A-Z Database

A-Z Database

All A B C D E F G H I J K L M N O P Q R S T U V W X Y Z
Do or die

This expression has had common usage since time immemorial, probably long before it was adopted as a motto by the Barclay family in Norman times and c...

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Do someone in

see Do/do for/do in


Do the business

Do what is required to get the job done, sometimes with unsavoury connotations, British informal from the late 20th century. See also mean business an...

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Do the dirty on someone

An abbreviation of play a dirty trick on someone to treat someone scurrilously dates from the late 17th century.


Do the hard yards

see Hard yards


Do the honours

To act as host in introducing people, or serving food and drink, dates from the mid-1600s.


Do the trick

Achieve one’s purpose, dates from the early 19th century. Trick in this sense means a particular way of working or doing something.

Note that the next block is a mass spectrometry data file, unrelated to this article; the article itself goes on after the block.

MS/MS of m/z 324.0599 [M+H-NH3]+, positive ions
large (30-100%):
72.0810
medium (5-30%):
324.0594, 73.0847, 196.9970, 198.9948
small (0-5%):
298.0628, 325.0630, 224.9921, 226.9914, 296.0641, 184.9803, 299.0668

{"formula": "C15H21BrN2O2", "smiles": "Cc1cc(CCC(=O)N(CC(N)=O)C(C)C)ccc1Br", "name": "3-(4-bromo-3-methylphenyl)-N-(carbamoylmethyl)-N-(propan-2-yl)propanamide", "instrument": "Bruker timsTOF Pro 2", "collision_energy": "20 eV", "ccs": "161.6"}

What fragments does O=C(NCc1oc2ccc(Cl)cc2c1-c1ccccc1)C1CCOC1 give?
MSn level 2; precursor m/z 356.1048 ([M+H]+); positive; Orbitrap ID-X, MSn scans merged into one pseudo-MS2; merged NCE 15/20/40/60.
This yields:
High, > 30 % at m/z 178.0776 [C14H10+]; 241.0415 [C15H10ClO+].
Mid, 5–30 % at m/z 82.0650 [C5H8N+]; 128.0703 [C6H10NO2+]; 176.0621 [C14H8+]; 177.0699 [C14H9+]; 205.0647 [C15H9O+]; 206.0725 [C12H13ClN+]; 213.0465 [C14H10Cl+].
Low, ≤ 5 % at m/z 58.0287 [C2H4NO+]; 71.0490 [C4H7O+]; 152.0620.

Do-able

Do-able and its companion, get-able or gettable, sound like modern buzzwords for tasks that can be done or objectives that can be achieved. Not a bit...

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Do/do for/do in

As a verb, do in the sense of copulate dates from the early 1600s whereas do in the sense of swindle dates from a little later during the mid-1600s. T...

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Doddle

A doddle is any endeavour that can be accomplished easily without any great effort. It has been used in this way in Britain and other English-speaking...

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Dodge/dodgy

As in dodgy or a bit dodge means suspect or doubtful. The phrase a bit dodge is quite modern, from the mid-to-latter-half of the 20th century whereas...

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Dog

An unattractive woman, American slang dates from the 1950s, but can now be applied to a man too. Long before this, from at least the 1600s, dog could...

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Dog and bone

Rhyming slang for telephone, dog and bone/phone, dates from the mid-1940s.


Dog and pony show

An ostentatious presentation, an American expression, dates in this pejorative sense from the mid-20th century. Small-town America in the late 19th ce...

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Dog collar

A stand-up, stiff collar, especially the reversed collar of a clergyman, dates from the mid-19th century.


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